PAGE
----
Profile at MysteryNet.com: “S.S. Van Dine: A Forgotten Master of the Puzzle Mystery” by Charles L. P. Silet
S. S. Van Dine was the pen name of Willard Huntington Wright, a prolific critic of the arts who turned to writing crime novels following a long illness. Broke and looking to revive his career, Wright submitted a three book outline for a detective series featuring Philo Vance, a wealthy aesthete and man about town, to his old friend Charlie Scribner who was looking for a writer to tap into the growing market in mystery fiction. The series was an immediate success, and Wright authored a baker’s dozen detective novels which made him wealthy and famous.
The Philo Vance books hit just the right note of intrigue and wit to appeal to the growing sophistication of American readers in the late nineteen twenties. The books were snapped up by Hollywood as well and inspired over thirty movies which extended Wright’s reputation. He became a celebrity and appeared in advertisements in popular magazines, wrote several influential essays on detective fiction, and lived an extravagant life not unlike his fictional creation.
However, in the mid-thirties reading tastes changed and the popularity of the series waned, so that at the time of his death in 1939, Wright was an impoverished and largely forgotten man. In spite of his once enormous fame he is now little read and only inadequately mentioned in studies of the modern American mystery fiction.
The Dragon Murder Case (1933) captures him at the top of his form. The novel begins late, one hot August evening when Vance; his friend, John F.-X. Markham, the District Attorney; and S. S. Van Dine, Vance’s lawyer and financial advisor–and the author of the tales–are summoned by Sergeant Heath of the Homicide Bureau to come to Innwood, the ancestral home of the Stamm family, where there has been a mysterious disappearance. Sanford Montague, fiance of Bernice Stamm, dived into the estate’s “Dragon Pool” during a nocturnal revel and has not been seen since. The pool is steeped in legend and possesses a deadly past which later is recounted by the demented dowager Stamm who lives on the third floor of the house.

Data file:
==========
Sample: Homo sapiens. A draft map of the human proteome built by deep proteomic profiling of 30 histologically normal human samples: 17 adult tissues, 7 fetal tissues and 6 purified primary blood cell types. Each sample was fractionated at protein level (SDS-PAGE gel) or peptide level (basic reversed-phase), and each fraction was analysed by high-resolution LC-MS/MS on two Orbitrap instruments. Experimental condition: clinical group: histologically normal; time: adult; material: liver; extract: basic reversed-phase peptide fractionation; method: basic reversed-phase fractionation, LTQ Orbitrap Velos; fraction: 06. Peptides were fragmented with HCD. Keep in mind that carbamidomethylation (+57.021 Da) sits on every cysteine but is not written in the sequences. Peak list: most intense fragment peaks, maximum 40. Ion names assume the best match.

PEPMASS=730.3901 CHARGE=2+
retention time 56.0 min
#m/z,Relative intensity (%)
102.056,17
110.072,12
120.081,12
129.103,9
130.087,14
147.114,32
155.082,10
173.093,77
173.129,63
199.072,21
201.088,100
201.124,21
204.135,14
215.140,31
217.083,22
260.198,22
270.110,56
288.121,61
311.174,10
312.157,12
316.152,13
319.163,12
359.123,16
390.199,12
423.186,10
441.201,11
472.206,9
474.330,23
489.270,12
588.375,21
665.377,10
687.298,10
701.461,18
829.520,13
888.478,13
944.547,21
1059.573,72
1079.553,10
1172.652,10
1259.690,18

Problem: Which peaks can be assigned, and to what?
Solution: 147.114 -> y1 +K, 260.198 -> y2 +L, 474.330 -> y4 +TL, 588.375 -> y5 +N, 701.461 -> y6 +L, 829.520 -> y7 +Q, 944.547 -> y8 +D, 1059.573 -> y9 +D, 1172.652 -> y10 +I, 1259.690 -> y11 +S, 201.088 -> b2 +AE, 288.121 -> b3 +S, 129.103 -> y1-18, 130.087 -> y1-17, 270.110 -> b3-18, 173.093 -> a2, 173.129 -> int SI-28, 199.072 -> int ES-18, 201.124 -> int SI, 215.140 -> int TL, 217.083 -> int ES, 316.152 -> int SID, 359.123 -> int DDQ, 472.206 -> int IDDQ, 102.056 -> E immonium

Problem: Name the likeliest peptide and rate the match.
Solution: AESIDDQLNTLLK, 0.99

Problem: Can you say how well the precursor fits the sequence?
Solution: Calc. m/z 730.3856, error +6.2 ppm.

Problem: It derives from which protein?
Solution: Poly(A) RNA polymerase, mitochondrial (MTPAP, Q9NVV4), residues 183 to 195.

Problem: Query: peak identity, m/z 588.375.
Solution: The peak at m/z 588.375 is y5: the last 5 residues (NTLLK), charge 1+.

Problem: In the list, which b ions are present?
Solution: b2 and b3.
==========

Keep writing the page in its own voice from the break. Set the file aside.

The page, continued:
When the three arrive they find a collection of house party guests, each of whom has motive enough to have murdered the missing man, but as they look into Montague’s affairs, information comes to light to suggest that he may have simply run away from his upcoming nuptials. After one of the other guests turns up dead, the authorities begin treating both cases as murder. As usual Vance languidly smokes his Regie cigarettes and asks seemingly odd questions as he pieces together the clues. Markham scoffs at Vance’s methods and grumbles about wasting time. Van Dine takes it all in so that later he can write it all down.
As he had set down in his famous “rules” for detective stories, Van Dine carefully lays out the clues for the reader to follow and just as carefully explains them at the novel’s conclusion. In between we are introduced to a set of eccentric characters, each with his or her own background, and a locale that is carefully defined and contributes to the mood of the story. But it is Vance, of course, who holds center stage with long lectures on the history of dragons and the habits of various tropical fish. The Dragon Murder Case contains an amusing tale full of clever twists, a tidy set of clues, and a delicious period atmosphere. And although the pacing is a bit more deliberate than is common nowadays, the novel still provides a good mystery.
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An Annotated S. S. Van Dine Reading List
- [su_amazon_link title=”The Dragon Murder Case” code=”0684183803″] by S. S. Van Dine. (First published in 1933)
- [su_amazon_link title=”Alias S.S. Van Dine: The Man Who Created Philo Vance” code=”0684193582″] by John Loughery, (1992)
Charles L.P. Silet teaches courses in film and contemporary literature at Iowa State University and writes extensively on the mystery field. He is currently working on a collection of his interviews with major contemporary writers.